By Clyde Ussery
Winter had gone into overtime, and the days were dreary. Then along came C-PAC, or as Republican campaign adviser Steve Schmidt called it, “the Star Wars alien bar scene.” It was a combination group-therapy session, pity party, and snarkfest. The all-star lineup of speakers included recycled has-beens, leftovers from the 2012 primary, and ambitious wannabes that Sen. McCain called “whacko birds.” Chris Christie didn’t make the list because he is no longer conservative enough. While doing his job as governor during a natural disaster he made the mistake of touching the President of the United States.
In addition to the name calling, back stabbing and vitriol, there were discussion panels that wrestled with whimsical topics like “Should we shoot all the consultants now?” and “Bringing tolerance out of the closet.” And not one minute too soon! ”Are you sick and tired of being called a racist?” was an unfortunate choice since one of the participants made the case for slavery, or as they say in South Carolina, “imported African labor.” That the woman who objected was the one who was booed probably didn’t help either.
There were emotional arguments and soul-searching about the lost election, what went wrong and how to fix it before Democrats destroyed civilization. One sticky problem: what to do about minority voters and how to get their votes without changing anything. Ego is a great incubator of stupid ideas, and Donald Trump never disappoints. He believes the solution is to recruit European immigrants. Someone else suggested a way to bring Latinos into the tent was to learn 50 words of Spanish. If that doesn’t win them over, maybe they could convince them not to vote.
As far as I know, the fact that they lost the election because voters were not buying what they were selling never came up in the discussion. They saw the problem as poor marketing instead of a flawed product, and seemed determined to stick with the same message. In this day of instant news it is hard to take a bad message and make it look better.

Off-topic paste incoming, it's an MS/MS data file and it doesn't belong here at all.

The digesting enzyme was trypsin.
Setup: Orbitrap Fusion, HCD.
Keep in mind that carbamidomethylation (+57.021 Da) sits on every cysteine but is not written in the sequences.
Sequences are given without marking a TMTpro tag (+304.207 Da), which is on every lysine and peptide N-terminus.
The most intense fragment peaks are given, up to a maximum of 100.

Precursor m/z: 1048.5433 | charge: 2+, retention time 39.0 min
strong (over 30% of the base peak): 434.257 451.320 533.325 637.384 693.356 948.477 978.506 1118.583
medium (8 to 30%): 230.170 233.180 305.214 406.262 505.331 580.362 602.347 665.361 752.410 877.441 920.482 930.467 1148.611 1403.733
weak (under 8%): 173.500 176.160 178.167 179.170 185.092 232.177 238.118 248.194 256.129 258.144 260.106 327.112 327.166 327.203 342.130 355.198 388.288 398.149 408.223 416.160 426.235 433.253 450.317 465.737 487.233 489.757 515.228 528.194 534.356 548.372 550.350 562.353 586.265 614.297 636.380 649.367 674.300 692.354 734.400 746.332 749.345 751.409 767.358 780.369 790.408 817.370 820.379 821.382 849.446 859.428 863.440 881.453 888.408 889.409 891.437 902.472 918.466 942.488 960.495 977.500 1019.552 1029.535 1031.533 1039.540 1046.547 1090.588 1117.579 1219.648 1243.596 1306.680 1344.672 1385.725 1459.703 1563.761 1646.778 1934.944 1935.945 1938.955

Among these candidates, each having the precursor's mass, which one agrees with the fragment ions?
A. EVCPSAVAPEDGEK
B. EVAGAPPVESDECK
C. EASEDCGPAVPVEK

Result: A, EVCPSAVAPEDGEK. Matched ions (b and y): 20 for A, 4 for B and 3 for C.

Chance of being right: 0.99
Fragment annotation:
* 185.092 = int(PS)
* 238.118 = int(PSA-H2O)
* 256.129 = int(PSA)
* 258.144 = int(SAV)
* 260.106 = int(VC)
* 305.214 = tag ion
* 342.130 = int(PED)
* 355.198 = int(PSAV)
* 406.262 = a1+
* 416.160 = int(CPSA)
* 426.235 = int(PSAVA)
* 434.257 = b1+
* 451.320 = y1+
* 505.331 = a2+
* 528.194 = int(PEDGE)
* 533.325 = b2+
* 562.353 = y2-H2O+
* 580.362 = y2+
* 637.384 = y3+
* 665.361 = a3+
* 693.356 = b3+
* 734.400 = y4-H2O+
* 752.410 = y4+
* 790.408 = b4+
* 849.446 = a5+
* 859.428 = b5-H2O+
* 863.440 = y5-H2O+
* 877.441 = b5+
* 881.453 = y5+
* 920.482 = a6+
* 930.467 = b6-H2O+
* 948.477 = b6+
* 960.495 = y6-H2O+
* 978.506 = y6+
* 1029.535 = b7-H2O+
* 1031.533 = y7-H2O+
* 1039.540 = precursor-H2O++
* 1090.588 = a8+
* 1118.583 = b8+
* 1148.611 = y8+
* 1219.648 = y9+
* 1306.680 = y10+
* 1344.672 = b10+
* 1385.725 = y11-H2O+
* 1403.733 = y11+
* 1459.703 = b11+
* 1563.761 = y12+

Gov. Romney was the only one who didn’t seem to think there was a problem. Republicans have never been overwhelmed with love for Mitt, and I got the feeling they were bidding him farewell. They seemed to say, “Go away Mitt, your trip to the White House was cancelled; take the dog down off the top of the car.” A story recently surfaced that could have been a bonanza for comedians. It seems that during the 2012 Republican primary Newt Gingrich and Rick Santorum planned to topple Romney with a so-called “Unity Ticket.” But the plan fell apart when they couldn’t agree on which one would get to be president. Who could possibly have seen that coming?
C-PAC was great spectator sport, the real March Madness. And if winter refuses to go away and the doldrums recur, I have an ace in the hole: the image in my memory of Michele Bachmann clutching a big red apple while trying to outrun a reporter. The picture begs for a caption. I am torn between “Rushing home to share with Adam,” and “On the way to Snow White’s house.”
• • •
This column represents alternative thoughts to other published columns in the Crossville Chronicle. “We the People” is published each Wednesday. Opinions expressed in “We the People” columns are not necessarily those of the Crossville Chronicle publisher, editor or staff. For more information, contact John Wund, editor, at firstname.lastname@example.org.